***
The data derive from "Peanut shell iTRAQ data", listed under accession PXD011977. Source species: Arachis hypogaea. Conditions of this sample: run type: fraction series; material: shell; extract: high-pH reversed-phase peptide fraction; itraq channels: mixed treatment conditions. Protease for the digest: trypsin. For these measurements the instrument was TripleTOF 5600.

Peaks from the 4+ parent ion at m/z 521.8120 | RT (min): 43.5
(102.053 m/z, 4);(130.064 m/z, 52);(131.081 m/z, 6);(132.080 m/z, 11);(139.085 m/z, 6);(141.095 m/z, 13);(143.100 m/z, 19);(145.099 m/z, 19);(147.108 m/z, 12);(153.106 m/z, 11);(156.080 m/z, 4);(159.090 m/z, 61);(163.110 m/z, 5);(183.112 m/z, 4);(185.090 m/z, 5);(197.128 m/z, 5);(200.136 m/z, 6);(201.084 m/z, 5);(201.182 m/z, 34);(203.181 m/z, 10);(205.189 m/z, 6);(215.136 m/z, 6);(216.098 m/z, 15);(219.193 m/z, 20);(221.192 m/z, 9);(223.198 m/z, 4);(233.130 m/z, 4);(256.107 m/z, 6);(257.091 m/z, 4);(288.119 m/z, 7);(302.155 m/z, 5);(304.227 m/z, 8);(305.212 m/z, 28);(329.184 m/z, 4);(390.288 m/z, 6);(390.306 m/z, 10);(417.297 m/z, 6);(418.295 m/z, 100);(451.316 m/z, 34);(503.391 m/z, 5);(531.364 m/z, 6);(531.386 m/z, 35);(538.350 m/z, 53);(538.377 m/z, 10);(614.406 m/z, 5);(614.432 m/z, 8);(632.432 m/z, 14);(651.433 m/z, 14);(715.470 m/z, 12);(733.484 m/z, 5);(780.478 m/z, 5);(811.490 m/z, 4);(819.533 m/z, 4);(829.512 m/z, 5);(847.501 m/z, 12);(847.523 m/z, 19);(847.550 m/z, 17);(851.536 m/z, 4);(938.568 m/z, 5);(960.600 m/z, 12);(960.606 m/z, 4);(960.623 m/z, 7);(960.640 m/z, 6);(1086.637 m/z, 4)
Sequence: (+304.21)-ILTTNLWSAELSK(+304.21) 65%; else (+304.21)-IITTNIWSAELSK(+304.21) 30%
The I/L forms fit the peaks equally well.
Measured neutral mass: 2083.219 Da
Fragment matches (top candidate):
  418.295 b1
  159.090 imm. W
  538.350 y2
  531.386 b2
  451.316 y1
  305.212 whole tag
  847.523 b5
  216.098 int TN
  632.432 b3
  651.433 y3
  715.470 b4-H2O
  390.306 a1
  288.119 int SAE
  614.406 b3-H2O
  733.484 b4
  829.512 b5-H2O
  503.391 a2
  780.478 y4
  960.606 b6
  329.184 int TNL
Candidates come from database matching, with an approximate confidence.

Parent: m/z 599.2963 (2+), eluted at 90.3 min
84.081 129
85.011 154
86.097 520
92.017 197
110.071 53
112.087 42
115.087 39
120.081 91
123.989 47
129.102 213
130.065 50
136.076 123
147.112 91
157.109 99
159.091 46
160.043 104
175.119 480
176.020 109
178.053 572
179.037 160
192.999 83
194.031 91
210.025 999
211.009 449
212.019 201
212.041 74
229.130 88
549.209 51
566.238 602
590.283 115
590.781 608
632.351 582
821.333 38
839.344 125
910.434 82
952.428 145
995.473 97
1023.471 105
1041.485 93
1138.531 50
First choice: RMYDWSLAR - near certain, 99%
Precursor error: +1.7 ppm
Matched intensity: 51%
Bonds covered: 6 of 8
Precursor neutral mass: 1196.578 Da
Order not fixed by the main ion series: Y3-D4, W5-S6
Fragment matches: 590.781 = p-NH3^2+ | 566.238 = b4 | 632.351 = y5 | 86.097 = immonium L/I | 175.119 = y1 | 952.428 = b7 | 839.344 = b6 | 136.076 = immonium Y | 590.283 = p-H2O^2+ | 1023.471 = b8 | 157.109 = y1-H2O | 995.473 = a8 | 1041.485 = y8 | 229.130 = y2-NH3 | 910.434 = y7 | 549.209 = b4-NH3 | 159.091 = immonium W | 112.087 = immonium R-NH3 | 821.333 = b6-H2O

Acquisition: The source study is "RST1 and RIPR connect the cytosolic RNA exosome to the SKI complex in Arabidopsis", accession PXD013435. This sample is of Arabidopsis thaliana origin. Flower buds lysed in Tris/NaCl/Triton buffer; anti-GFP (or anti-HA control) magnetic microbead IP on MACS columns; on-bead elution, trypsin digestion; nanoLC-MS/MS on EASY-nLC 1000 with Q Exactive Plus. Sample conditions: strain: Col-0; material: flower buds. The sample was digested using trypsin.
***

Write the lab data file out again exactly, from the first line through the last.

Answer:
The data derive from "Peanut shell iTRAQ data", listed under accession PXD011977. Source species: Arachis hypogaea. Conditions of this sample: run type: fraction series; material: shell; extract: high-pH reversed-phase peptide fraction; itraq channels: mixed treatment conditions. Protease for the digest: trypsin. For these measurements the instrument was TripleTOF 5600.

Peaks from the 4+ parent ion at m/z 521.8120 | RT (min): 43.5
(102.053 m/z, 4);(130.064 m/z, 52);(131.081 m/z, 6);(132.080 m/z, 11);(139.085 m/z, 6);(141.095 m/z, 13);(143.100 m/z, 19);(145.099 m/z, 19);(147.108 m/z, 12);(153.106 m/z, 11);(156.080 m/z, 4);(159.090 m/z, 61);(163.110 m/z, 5);(183.112 m/z, 4);(185.090 m/z, 5);(197.128 m/z, 5);(200.136 m/z, 6);(201.084 m/z, 5);(201.182 m/z, 34);(203.181 m/z, 10);(205.189 m/z, 6);(215.136 m/z, 6);(216.098 m/z, 15);(219.193 m/z, 20);(221.192 m/z, 9);(223.198 m/z, 4);(233.130 m/z, 4);(256.107 m/z, 6);(257.091 m/z, 4);(288.119 m/z, 7);(302.155 m/z, 5);(304.227 m/z, 8);(305.212 m/z, 28);(329.184 m/z, 4);(390.288 m/z, 6);(390.306 m/z, 10);(417.297 m/z, 6);(418.295 m/z, 100);(451.316 m/z, 34);(503.391 m/z, 5);(531.364 m/z, 6);(531.386 m/z, 35);(538.350 m/z, 53);(538.377 m/z, 10);(614.406 m/z, 5);(614.432 m/z, 8);(632.432 m/z, 14);(651.433 m/z, 14);(715.470 m/z, 12);(733.484 m/z, 5);(780.478 m/z, 5);(811.490 m/z, 4);(819.533 m/z, 4);(829.512 m/z, 5);(847.501 m/z, 12);(847.523 m/z, 19);(847.550 m/z, 17);(851.536 m/z, 4);(938.568 m/z, 5);(960.600 m/z, 12);(960.606 m/z, 4);(960.623 m/z, 7);(960.640 m/z, 6);(1086.637 m/z, 4)
Sequence: (+304.21)-ILTTNLWSAELSK(+304.21) 65%; else (+304.21)-IITTNIWSAELSK(+304.21) 30%
The I/L forms fit the peaks equally well.
Measured neutral mass: 2083.219 Da
Fragment matches (top candidate):
  418.295 b1
  159.090 imm. W
  538.350 y2
  531.386 b2
  451.316 y1
  305.212 whole tag
  847.523 b5
  216.098 int TN
  632.432 b3
  651.433 y3
  715.470 b4-H2O
  390.306 a1
  288.119 int SAE
  614.406 b3-H2O
  733.484 b4
  829.512 b5-H2O
  503.391 a2
  780.478 y4
  960.606 b6
  329.184 int TNL
Candidates come from database matching, with an approximate confidence.

Parent: m/z 599.2963 (2+), eluted at 90.3 min
84.081 129
85.011 154
86.097 520
92.017 197
110.071 53
112.087 42
115.087 39
120.081 91
123.989 47
129.102 213
130.065 50
136.076 123
147.112 91
157.109 99
159.091 46
160.043 104
175.119 480
176.020 109
178.053 572
179.037 160
192.999 83
194.031 91
210.025 999
211.009 449
212.019 201
212.041 74
229.130 88
549.209 51
566.238 602
590.283 115
590.781 608
632.351 582
821.333 38
839.344 125
910.434 82
952.428 145
995.473 97
1023.471 105
1041.485 93
1138.531 50
First choice: RMYDWSLAR - near certain, 99%
Precursor error: +1.7 ppm
Matched intensity: 51%
Bonds covered: 6 of 8
Precursor neutral mass: 1196.578 Da
Order not fixed by the main ion series: Y3-D4, W5-S6
Fragment matches: 590.781 = p-NH3^2+ | 566.238 = b4 | 632.351 = y5 | 86.097 = immonium L/I | 175.119 = y1 | 952.428 = b7 | 839.344 = b6 | 136.076 = immonium Y | 590.283 = p-H2O^2+ | 1023.471 = b8 | 157.109 = y1-H2O | 995.473 = a8 | 1041.485 = y8 | 229.130 = y2-NH3 | 910.434 = y7 | 549.209 = b4-NH3 | 159.091 = immonium W | 112.087 = immonium R-NH3 | 821.333 = b6-H2O

Acquisition: The source study is "RST1 and RIPR connect the cytosolic RNA exosome to the SKI complex in Arabidopsis", accession PXD013435. This sample is of Arabidopsis thaliana origin. Flower buds lysed in Tris/NaCl/Triton buffer; anti-GFP (or anti-HA control) magnetic microbead IP on MACS columns; on-bead elution, trypsin digestion; nanoLC-MS/MS on EASY-nLC 1000 with Q Exactive Plus. Sample conditions: strain: Col-0; material: flower buds. The sample was digested using trypsin.